In response to the article on this blog about “eight generalisations” – some common factors in IT-related failures in the public sector – an evidently well-informed reader writes:
“All valid points. But having helped structure, close and finance a number of Private Finance Initiative//Public Private Partnership backed IT deals I think the key failing is in fact that old favourite: scope creep.
“Consider Inland Revenue sorry HM Revenue & Customs, forced to outsource core IT support under a 10 year fixed price pay for output contract. Of course the Chancellor can’t be clear on scope as (s)he reserves the right to change the fundamental tax law every year (eg working tax credit introduction) and requires this be implemented with x months notice.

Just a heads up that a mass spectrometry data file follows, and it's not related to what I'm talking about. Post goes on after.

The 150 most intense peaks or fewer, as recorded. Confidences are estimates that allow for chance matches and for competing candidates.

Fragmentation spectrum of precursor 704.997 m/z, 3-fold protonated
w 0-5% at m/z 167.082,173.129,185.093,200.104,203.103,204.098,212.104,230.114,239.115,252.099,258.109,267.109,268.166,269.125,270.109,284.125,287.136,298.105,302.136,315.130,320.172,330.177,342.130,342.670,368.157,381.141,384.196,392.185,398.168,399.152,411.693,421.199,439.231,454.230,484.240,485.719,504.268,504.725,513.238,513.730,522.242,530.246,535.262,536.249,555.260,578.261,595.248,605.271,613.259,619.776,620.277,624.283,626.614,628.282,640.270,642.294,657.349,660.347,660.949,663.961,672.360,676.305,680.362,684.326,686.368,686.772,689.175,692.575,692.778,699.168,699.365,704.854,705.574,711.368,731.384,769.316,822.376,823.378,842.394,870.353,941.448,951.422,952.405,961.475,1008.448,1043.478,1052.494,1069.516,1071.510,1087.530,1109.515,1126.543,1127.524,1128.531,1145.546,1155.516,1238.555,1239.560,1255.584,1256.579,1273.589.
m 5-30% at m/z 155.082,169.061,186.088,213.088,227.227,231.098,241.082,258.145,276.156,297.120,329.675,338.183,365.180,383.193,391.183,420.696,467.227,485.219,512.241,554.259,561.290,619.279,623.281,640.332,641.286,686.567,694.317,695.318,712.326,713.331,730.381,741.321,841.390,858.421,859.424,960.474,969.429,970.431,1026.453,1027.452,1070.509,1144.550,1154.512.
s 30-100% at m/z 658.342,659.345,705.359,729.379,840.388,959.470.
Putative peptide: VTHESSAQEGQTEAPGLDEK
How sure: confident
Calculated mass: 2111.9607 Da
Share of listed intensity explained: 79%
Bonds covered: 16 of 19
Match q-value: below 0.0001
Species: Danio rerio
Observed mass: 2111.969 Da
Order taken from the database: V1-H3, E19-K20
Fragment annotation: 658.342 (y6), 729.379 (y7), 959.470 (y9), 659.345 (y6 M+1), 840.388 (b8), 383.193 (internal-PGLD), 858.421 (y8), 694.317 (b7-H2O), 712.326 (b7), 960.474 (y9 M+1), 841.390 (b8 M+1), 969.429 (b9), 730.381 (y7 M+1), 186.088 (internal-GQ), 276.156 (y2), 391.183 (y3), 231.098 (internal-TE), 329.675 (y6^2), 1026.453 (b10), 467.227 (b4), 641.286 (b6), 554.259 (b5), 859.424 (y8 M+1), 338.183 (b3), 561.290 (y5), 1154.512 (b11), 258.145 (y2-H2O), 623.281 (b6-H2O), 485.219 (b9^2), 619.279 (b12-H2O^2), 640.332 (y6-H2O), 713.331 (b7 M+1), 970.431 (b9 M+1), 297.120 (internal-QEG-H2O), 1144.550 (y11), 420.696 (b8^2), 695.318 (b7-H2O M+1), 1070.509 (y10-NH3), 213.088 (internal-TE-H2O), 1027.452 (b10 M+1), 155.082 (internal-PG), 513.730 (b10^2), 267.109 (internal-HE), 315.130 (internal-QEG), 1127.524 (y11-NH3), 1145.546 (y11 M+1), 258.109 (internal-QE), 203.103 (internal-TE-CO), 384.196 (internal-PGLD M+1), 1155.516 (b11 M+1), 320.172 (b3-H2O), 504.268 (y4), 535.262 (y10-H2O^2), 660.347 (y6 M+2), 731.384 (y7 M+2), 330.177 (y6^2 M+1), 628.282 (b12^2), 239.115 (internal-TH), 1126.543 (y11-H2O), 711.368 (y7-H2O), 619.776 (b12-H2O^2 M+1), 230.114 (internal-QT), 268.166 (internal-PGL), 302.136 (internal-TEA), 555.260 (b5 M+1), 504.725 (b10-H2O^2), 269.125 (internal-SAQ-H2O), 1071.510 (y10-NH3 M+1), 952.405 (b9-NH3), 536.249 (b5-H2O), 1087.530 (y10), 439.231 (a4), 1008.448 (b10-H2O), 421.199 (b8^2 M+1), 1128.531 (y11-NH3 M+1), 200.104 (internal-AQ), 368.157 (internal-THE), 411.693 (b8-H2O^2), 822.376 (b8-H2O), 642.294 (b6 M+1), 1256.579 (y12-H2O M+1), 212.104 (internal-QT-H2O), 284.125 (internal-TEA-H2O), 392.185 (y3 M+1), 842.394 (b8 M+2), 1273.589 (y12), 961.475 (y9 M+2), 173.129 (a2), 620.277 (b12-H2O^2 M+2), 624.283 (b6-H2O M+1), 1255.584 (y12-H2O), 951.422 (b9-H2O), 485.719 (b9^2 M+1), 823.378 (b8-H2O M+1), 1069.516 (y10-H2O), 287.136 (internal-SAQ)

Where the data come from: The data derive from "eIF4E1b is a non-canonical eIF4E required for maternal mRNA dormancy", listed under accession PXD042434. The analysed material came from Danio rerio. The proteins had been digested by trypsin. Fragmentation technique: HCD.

“Would BP say or GSK ever try a fundamental global restructuring of their business every year for a decade and not expect that (a) staff would become “change survivors” rather than enablers or (b) infrastructure costs might rise?
“Would any road builder under a PFI/PPP price, or deliver, anything close to time or budget if the contract is say London to Oxford but might, with 3 months notice, become London to Canterbury?
“It’s actually a miracle that PFI/PPP in public sector IT delivers ANYTHING at all.
“Remember the rules of thumb: time and material becomes fixed price? Double the quote. Scope unclear? Double the quote again and try and make everything undefined “out of scope” at penal time and material rates. 10 years financing at 10% cost of capital with PFI/PPP? Double or triple the quote again. That “simple” £50m change programme just became £400m – £600m and rising.
“The losers – current and future tax payers. The only winners, sadly, are the lawyers and the bankers
“From a sad taxpayer and ex PFI/PPP financier.”